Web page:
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Archive for the ‘Creative Talent’ Category

Vic Wanchana

Sunday, April 28th, 2013

Tell us a little about who you are. When did you begin creating and working in the design and animation industry?
I’m Wanchana Intrasombat but it is easier if you call me “Vic”. I was born in Bangkok, Thailand in 1986 which is where I currently am living. I am a 2D and concept artist. My services include concepts for animation, game, illustration and character design. I graduated in 2008 in the category of Fine Art (traditional painting, oil color). From 2009 until now, I began teaching myself how to use the various digital painting tools and then received many opportunities to work on many design and animation projects.

What was the one key moment in your career that you feel really defined you?
I think that defining moment came for me when I received an award from the CG community at CG Society for “2D concept art and illustration”.  Before that I had done a lot of personal paintings to improve my portfolio without any job/project offered but after I received the award, there were so many projects and opportunities offered to me. And my first opportunity to work in the animation industry came through an animation commercial when EmberLab presented me with a very important opportunity for both my spirit and my career in animation to be an art director for a Coca-Cola and McDonald commercial “Crabs and Penguins”.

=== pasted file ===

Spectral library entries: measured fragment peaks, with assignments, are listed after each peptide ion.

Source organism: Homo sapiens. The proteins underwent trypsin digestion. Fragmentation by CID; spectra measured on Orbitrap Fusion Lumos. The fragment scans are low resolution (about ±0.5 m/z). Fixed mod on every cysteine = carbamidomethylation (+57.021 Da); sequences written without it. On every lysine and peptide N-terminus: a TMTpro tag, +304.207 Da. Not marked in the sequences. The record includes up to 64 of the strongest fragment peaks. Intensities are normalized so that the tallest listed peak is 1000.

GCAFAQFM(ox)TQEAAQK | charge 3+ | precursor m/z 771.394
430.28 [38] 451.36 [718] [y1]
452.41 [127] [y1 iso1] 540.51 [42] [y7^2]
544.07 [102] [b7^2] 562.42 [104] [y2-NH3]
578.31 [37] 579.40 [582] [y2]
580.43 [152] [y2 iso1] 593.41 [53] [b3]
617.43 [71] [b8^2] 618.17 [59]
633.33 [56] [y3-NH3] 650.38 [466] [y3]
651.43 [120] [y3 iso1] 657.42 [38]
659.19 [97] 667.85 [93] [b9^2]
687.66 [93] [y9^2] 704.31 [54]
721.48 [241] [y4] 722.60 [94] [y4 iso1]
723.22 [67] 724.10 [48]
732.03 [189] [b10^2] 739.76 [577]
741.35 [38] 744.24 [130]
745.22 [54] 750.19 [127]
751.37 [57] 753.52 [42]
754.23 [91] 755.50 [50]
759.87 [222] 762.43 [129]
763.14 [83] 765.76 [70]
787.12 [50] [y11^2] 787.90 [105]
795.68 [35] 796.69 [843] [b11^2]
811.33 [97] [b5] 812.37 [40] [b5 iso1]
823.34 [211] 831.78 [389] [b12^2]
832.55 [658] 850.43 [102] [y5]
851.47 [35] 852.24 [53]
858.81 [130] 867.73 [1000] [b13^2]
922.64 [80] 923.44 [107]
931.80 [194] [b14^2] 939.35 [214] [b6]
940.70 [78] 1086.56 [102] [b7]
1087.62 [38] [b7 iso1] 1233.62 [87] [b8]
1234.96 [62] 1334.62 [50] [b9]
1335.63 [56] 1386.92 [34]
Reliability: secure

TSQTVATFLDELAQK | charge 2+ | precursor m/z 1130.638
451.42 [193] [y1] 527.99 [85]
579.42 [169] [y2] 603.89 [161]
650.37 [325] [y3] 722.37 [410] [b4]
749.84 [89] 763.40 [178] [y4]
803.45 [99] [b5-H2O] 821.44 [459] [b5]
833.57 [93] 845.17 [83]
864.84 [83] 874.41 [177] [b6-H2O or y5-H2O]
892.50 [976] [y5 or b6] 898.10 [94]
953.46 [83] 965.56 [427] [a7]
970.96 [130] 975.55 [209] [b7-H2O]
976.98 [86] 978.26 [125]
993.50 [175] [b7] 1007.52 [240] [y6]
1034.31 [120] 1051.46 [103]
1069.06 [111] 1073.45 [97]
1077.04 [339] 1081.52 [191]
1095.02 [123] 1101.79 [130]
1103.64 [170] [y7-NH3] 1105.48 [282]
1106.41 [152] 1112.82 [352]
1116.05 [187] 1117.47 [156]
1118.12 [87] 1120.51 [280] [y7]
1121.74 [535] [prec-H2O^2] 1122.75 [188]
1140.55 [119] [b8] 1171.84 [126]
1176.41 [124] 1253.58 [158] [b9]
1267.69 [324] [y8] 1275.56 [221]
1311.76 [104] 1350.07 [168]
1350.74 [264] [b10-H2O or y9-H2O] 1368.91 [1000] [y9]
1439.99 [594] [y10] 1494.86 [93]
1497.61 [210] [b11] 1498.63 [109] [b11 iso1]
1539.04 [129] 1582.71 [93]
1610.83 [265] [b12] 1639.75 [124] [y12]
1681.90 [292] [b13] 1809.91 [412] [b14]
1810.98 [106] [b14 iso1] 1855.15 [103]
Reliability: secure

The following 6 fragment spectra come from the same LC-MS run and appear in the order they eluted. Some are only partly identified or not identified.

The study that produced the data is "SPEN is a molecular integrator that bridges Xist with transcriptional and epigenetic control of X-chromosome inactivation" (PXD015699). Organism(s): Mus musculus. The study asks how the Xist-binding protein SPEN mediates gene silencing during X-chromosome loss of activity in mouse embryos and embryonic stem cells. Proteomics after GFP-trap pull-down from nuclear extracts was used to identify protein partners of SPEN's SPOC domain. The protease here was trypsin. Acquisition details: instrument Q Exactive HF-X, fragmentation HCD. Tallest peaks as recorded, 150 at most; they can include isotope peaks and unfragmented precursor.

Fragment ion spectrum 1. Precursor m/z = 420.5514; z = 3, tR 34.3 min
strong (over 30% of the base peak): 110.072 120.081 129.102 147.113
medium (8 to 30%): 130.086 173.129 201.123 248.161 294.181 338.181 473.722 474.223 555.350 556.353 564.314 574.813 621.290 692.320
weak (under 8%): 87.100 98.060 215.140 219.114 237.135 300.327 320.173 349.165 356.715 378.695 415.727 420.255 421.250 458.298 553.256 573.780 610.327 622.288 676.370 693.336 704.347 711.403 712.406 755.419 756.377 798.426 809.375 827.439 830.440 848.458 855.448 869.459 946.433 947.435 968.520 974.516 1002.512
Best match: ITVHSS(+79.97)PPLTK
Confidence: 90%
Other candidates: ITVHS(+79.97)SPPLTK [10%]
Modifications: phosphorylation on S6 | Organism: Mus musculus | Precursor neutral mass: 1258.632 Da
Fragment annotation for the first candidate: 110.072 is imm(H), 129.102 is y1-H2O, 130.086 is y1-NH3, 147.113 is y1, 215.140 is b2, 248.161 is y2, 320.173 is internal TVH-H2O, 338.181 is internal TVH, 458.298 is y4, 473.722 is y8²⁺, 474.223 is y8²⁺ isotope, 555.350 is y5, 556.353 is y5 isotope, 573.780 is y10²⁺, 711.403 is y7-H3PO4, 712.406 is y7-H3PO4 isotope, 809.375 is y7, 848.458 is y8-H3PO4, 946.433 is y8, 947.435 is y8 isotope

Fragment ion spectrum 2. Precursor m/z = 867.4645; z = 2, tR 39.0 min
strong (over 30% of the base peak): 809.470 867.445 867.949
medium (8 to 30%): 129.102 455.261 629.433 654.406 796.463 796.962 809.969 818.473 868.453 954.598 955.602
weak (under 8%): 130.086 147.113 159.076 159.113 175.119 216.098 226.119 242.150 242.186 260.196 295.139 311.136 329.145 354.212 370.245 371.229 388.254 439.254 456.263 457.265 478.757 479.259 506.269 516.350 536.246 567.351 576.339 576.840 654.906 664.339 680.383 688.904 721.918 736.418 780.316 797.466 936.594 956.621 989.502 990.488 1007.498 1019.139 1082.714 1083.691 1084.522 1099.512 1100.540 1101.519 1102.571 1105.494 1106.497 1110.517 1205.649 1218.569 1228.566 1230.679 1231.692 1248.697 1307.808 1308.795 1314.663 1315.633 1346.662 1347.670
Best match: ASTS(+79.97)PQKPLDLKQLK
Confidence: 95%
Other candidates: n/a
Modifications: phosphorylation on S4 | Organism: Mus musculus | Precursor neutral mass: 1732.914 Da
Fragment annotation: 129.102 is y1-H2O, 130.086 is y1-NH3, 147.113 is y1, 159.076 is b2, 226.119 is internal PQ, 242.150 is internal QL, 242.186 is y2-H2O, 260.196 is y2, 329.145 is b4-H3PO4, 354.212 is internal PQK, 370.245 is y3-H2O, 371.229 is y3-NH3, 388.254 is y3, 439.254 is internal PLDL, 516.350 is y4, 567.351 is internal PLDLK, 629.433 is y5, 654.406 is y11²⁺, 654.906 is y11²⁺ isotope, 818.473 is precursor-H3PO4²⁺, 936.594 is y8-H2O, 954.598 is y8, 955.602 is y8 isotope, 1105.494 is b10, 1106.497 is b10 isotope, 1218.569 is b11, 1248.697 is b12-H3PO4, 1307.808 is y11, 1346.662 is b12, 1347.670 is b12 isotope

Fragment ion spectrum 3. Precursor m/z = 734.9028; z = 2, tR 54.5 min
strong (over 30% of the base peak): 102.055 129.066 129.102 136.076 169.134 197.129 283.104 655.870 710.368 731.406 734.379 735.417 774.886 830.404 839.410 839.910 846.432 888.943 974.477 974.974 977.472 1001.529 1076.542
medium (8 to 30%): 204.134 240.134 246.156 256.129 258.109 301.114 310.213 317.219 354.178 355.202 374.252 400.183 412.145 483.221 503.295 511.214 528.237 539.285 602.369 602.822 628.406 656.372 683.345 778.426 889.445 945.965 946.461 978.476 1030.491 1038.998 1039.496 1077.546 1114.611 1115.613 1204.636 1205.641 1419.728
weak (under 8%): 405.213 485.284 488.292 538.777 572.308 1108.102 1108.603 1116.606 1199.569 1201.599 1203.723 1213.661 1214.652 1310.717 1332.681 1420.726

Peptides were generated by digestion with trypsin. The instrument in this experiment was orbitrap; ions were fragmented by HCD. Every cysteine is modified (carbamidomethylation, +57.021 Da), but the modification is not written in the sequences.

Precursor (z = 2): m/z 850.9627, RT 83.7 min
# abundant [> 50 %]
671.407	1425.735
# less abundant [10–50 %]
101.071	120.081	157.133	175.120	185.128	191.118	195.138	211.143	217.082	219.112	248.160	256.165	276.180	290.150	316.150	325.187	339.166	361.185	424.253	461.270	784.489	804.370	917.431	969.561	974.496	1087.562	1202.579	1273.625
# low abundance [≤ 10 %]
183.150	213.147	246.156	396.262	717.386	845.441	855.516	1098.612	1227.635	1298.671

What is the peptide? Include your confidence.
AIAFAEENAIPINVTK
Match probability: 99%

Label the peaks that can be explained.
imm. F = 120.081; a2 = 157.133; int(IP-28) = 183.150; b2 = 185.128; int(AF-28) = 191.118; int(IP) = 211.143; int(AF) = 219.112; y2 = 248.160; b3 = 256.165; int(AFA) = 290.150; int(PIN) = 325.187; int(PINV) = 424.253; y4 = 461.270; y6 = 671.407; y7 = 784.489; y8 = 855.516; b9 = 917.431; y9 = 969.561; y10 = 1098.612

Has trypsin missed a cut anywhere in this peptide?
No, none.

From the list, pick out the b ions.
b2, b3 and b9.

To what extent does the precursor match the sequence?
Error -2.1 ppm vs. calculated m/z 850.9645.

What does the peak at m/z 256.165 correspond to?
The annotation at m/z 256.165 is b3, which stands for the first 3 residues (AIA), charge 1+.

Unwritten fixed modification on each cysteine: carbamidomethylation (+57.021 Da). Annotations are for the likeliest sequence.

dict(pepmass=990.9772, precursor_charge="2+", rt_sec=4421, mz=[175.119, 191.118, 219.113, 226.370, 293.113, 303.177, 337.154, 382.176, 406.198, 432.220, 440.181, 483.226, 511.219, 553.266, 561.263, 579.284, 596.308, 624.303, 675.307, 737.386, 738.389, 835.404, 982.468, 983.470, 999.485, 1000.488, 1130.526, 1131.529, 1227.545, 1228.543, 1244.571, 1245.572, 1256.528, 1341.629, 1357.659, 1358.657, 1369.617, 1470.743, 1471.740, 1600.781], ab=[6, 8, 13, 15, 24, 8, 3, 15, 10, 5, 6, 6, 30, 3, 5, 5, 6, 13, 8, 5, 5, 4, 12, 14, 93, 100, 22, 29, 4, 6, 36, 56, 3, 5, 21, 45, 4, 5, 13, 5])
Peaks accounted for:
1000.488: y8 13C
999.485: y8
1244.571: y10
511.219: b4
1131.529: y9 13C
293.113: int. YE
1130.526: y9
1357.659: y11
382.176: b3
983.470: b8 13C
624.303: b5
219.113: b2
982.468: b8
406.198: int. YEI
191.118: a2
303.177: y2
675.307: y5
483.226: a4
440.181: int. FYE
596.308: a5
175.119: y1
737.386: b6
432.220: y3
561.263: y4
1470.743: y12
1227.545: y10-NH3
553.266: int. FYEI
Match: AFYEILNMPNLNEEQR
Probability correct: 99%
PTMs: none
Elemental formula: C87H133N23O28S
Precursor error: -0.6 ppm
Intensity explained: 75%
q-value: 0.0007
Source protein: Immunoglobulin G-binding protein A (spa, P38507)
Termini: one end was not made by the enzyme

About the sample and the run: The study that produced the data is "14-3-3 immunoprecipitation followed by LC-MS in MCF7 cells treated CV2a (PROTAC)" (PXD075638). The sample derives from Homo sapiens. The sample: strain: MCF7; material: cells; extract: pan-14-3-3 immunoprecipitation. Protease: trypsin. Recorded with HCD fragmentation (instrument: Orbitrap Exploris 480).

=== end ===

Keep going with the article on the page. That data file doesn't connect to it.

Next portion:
Where do you work now, what are you working on?